Robert Klingler, a partner at Bryan Cave LLP in Atlanta, works in the middle of one of the most active areas of the country in terms of TARP issues and troubled banks facing regulatory issues.
said this is the first time he's
seen a potential bidder on TARP debt decline to commit to the Federal Reserve to not exercising the voting rights.
"The Federal Reserve has a rule that you cannot obtain more than 33 percent of the total equity without becoming a bank holding company," Klingler
"(Buyers) generally don't want to become a bank holding company.
So they either don't buy more than 33 percent, or they sign passivity agreements with the Federal Reserve saying they will not exert control.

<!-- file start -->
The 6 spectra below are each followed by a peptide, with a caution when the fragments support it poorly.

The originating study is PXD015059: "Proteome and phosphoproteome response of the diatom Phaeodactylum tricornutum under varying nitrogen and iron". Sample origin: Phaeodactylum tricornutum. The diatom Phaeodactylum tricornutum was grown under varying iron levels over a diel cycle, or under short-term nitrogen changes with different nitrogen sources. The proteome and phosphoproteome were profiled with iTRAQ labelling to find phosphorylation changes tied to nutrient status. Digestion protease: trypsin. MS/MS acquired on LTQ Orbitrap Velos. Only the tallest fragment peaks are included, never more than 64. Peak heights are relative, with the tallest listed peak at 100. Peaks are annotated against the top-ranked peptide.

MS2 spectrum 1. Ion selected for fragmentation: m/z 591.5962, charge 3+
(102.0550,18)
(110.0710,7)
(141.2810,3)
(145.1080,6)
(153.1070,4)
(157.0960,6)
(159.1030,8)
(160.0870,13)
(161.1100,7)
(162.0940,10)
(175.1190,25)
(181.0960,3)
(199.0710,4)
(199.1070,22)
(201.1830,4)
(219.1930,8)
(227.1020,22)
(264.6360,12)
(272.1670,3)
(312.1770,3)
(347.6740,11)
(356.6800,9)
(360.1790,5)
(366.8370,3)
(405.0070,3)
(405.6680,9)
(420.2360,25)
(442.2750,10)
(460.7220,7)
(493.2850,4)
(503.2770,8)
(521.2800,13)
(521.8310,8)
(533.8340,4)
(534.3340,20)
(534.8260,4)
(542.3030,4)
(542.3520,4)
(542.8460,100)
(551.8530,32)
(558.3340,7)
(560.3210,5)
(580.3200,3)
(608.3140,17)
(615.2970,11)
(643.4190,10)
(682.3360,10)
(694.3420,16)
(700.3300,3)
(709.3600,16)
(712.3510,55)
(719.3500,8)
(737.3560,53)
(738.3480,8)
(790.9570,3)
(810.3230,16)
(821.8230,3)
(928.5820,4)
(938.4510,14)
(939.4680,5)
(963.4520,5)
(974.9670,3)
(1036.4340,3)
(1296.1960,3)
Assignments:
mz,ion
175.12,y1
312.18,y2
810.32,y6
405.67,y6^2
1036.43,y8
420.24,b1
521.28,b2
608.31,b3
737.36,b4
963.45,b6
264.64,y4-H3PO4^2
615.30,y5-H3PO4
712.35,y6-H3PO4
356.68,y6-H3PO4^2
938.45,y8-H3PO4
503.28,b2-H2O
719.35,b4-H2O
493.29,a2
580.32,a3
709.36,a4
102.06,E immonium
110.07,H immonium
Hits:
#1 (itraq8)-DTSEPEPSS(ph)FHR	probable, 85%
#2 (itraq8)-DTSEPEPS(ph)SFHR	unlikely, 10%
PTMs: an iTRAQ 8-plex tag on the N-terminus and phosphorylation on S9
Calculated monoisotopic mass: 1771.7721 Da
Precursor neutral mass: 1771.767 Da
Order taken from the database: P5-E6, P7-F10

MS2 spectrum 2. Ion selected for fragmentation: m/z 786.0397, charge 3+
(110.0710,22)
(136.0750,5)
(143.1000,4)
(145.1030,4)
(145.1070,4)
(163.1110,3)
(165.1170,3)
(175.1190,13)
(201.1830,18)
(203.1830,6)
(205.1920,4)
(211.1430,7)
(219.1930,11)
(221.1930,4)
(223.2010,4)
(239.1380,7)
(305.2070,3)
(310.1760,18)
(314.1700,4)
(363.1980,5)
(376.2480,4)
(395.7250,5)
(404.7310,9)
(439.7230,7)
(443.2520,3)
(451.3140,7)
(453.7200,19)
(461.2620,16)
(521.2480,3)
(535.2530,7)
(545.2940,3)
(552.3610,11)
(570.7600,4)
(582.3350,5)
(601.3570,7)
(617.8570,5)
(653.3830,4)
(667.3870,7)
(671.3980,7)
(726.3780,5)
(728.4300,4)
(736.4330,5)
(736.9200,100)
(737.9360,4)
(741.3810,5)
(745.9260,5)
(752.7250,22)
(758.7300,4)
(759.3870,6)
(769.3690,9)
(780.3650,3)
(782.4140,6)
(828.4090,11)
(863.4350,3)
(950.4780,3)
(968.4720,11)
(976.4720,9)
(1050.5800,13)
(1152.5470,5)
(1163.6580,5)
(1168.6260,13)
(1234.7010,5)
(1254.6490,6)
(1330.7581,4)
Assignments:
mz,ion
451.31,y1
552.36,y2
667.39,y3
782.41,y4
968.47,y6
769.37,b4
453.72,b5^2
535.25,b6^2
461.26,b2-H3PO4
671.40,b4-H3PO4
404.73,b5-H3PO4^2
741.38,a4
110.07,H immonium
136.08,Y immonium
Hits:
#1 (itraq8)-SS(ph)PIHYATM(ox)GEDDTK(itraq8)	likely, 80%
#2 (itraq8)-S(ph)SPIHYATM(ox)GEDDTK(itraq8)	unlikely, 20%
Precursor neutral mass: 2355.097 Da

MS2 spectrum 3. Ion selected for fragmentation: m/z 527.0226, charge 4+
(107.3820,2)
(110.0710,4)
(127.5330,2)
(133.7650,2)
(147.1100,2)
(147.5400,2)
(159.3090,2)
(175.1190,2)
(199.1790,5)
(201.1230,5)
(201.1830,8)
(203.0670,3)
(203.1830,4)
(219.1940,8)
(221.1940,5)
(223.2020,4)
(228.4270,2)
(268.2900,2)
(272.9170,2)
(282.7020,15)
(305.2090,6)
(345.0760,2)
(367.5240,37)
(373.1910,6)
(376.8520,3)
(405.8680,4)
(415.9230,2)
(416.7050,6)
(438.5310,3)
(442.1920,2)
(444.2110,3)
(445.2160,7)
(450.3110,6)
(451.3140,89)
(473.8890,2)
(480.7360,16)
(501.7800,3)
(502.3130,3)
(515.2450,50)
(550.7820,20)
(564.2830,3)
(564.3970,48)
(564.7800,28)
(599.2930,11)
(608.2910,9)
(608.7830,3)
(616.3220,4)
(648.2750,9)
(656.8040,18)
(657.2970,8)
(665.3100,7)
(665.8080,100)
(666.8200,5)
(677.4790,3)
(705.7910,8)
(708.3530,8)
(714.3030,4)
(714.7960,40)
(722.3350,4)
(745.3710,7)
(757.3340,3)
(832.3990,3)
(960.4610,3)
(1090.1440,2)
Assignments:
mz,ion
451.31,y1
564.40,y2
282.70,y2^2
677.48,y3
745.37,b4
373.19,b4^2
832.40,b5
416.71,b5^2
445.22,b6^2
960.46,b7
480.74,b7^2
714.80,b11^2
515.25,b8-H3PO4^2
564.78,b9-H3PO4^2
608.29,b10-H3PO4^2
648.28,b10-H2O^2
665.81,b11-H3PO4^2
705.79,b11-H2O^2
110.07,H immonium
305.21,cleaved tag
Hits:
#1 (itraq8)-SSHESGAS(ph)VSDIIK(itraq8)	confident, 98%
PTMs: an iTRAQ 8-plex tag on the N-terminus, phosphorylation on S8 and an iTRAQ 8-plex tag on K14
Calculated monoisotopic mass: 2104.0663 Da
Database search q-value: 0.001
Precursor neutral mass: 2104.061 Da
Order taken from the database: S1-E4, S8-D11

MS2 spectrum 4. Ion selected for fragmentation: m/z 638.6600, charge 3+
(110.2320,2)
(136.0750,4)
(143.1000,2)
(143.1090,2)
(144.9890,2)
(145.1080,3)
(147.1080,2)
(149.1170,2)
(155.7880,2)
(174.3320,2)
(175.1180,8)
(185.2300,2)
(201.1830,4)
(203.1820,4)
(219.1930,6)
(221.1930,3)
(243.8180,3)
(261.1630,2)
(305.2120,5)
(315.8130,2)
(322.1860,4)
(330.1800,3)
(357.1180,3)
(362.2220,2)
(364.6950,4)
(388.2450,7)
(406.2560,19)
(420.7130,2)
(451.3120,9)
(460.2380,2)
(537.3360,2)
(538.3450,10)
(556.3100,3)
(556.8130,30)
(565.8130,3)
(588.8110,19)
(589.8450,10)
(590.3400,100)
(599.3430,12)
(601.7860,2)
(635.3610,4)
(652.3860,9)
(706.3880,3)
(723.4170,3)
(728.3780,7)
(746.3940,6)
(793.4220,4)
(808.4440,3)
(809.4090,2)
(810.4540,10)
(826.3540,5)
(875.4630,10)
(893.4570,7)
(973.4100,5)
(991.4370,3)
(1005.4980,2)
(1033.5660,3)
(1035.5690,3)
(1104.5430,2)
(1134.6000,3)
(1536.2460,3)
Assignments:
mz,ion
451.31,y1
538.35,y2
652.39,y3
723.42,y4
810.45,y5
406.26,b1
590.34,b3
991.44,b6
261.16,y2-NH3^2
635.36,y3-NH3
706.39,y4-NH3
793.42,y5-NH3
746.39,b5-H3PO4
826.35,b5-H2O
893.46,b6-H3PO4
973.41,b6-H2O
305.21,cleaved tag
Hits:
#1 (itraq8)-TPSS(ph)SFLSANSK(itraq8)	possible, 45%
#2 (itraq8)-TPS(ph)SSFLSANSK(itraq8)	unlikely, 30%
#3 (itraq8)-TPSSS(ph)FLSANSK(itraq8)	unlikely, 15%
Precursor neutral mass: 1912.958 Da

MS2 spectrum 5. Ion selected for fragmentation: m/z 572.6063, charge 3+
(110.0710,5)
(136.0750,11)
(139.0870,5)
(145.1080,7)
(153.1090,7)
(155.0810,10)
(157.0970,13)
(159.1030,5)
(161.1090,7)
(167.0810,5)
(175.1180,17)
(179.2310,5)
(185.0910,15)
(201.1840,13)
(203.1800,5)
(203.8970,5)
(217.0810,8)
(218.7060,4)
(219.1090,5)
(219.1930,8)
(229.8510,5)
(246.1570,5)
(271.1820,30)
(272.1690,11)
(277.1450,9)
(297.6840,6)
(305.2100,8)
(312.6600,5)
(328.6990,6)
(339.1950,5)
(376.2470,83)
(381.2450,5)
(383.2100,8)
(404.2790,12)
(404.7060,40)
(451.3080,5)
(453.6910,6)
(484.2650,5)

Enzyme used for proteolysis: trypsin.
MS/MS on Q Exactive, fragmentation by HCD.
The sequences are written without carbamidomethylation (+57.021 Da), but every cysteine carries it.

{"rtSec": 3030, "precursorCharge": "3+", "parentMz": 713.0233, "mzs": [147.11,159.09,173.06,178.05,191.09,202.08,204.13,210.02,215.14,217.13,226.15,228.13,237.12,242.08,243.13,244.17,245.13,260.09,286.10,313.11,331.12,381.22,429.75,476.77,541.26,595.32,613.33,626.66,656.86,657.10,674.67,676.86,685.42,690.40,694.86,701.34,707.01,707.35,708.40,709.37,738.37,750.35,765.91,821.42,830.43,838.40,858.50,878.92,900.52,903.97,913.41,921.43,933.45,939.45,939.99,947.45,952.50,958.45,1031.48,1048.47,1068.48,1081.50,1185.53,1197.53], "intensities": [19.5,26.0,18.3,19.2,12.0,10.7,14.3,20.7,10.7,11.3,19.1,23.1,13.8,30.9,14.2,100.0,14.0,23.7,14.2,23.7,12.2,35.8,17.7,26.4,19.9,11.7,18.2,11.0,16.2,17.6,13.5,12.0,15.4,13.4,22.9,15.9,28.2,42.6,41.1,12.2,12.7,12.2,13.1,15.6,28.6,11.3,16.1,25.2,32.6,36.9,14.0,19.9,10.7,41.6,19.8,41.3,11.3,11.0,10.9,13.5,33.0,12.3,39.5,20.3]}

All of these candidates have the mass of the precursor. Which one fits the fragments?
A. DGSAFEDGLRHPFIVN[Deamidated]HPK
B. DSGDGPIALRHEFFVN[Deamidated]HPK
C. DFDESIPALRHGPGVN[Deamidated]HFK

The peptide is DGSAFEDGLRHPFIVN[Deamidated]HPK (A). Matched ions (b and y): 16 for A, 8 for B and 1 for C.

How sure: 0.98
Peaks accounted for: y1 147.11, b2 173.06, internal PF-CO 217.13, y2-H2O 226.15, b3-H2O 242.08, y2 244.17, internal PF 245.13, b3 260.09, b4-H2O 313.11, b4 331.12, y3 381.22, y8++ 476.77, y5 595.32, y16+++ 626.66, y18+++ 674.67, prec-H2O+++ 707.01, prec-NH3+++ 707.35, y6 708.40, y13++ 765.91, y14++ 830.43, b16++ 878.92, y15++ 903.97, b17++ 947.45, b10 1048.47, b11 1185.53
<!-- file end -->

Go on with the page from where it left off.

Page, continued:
But Equity Bank
is doing the exact opposite."
said if Equity buys even a portion of Bank of Blue Valley's TARP debt, it will have the right to elect two people to the holding company's board.
said Bank of Blue Valley
can't raise money or pay common shareholders until it repays TARP dividends.
"So by acquiring the preferred stock, whoever owns it has a significant poker hand to play with at that point in trying to encourage a transaction that they prefer," Klingler